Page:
On Thanksgiving Day, when it comes time to truly tally all that fills my world with joy, it is impossible not to include my life as a river guide. Though I’m grateful each time I look over my shoulder at a rapid safely navigated or emerge from a hike into a hidden side canyon oasis, this time of year I welcome the opportunity to reflect on the unmistakable elements of my life outdoors that make it so darn full. Here are just a few:
Today I am thankful for wild places; any wild place, all wild places, untouched as they can be by the long reach of our industrial human hand. A place where it is possible to find solitude, to sit in silence or to observe the natural processes of this incredible Earth, is a place to be grateful for in my book.
I feel this gratitude when I’m hiking by myself, but not completely alone, listening to the playful chatter of a family of Ravens. When I lie down at the end of a long day beneath an infinitely dark sky filled with the crisp glitter of stars beyond stars, I cherish places removed from floodlights, stoplights, even my own porch light. After I’ve happened upon a herd of Desert Bighorn sheep, a dozen of them huddled atop one crumbling boulder, or a rattlesnake barely decipherable from the cactus its tangled among, I am a gracious visitor in their habitats. I am thankful for the lone Gray Wolf who recently made her way 450 miles to the North Rim of the Grand Canyon, sparking the possibility that her species could return there someday after a 70-year absence.
Today I’ll toast the rugged, remote, untouched, undiscovered corners of the Earth and the need for them among all of our modern distractions.
I am also thankful for the organizations and individuals who fight for the protection of wilderness and how we use to get to use it. It seems I read about a new assault on a sacred place almost daily and am disheartened to think about it being irreversibly or unnecessarily altered. Still, it is also often that I meet and hear inspiring stories about people who persist in the fight to protect open spaces.
Currently, the dedicated activists at The Grand Canyon Trust and Save the Confluence are working to dismantle a development proposal that would place a tramway and snack bar at the confluence of the Little Colorado River in the Grand Canyon. The Canyonlands Watershed Council and the Sierra Club are fighting fracking and natural gas drilling operations that are already underway on the borders of Canyonlands National Park. The Grand Canyon, the Book Cliffs, Utah’s Canyon Country, and Alaska, the spectacular landscapes in which we work and play, in are constantly threatened by encroaching civilization. Thankfully there have been and continue to be explorers, writers, artists, activists, politicians and every-day people who take on the well-being of wilderness as their own. It is not easy and not often gratifying. I praise their energy and dedication.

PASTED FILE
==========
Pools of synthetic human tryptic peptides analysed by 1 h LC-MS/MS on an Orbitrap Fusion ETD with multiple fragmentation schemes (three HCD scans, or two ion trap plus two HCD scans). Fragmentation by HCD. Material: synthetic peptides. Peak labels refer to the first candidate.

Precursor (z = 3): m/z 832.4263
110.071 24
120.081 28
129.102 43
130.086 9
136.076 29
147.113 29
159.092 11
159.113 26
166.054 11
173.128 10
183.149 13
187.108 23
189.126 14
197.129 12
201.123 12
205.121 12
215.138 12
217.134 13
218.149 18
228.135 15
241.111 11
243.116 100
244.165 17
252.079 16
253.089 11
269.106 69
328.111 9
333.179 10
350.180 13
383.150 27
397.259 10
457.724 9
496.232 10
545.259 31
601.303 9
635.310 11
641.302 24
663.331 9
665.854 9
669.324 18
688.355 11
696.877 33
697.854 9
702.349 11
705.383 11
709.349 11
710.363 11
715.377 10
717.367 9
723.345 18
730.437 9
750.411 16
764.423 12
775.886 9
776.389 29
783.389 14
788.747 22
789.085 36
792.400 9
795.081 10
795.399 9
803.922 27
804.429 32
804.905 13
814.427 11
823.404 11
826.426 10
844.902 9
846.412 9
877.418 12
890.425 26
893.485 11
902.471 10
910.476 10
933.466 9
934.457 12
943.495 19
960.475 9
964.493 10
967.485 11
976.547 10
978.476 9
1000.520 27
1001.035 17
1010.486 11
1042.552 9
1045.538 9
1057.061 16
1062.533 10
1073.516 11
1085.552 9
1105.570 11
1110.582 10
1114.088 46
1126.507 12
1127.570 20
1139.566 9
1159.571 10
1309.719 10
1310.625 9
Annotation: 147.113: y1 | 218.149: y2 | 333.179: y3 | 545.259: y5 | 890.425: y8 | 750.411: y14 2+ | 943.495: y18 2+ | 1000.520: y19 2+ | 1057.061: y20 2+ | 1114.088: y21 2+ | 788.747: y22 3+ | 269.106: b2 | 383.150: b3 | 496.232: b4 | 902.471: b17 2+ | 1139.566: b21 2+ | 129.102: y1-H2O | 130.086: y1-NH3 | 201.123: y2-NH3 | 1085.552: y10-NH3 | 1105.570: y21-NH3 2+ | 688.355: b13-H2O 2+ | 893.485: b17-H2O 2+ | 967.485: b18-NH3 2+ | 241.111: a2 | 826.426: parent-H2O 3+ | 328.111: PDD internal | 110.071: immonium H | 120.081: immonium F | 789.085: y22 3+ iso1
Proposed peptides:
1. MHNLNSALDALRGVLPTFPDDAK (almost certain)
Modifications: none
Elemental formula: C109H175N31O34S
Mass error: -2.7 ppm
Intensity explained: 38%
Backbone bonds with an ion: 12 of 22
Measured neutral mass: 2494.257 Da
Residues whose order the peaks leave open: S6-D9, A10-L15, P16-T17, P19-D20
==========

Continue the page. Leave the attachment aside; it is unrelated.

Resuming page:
Finally, I am eternally appreciative of the CRATE family and my place in it. I’m talking owners, guides, guests, friends, guests-turned-friends, drivers, allies, pioneers, legends, cronies, everyone. This company is tight-knit and we are all better for it. Along with being fortunate to wake up at the bottom of a canyon most mornings, I am lucky to spend my days exploring with folks who have become my closest friends. On each trip I am supported by the curiosity, kindness and team spirit of the CRATE crew. Laughing and living with them and having the opportunity to do the work we do as guides is a privilege.
Our crew is as diverse and talented as our clients, who are an exemplary bunch as well. Every day on the river offers me something new to learn. Whether I’m getting details about being a tugboat captain on the Mississippi River or spending the afternoon listening to a 14-year-old’s perspective on life in the Netherlands, I am able to show people a special part of the world and they are able to show a special part of it to me.
I am thankful for the relationships and the set of skills I have acquired over course of thirteen seasons that allow me to spend time with such vibrant people and have a part in this exchange.
So today, as much as ever, I am grateful that I get to be a river guide and that I am able to spend time in spectacular remote places with genuine people with which to share them. Happy Thanksgiving to river runners and wilderness enthusiasts everywhere. We are quite a lucky bunch. Cheers! – Mikenna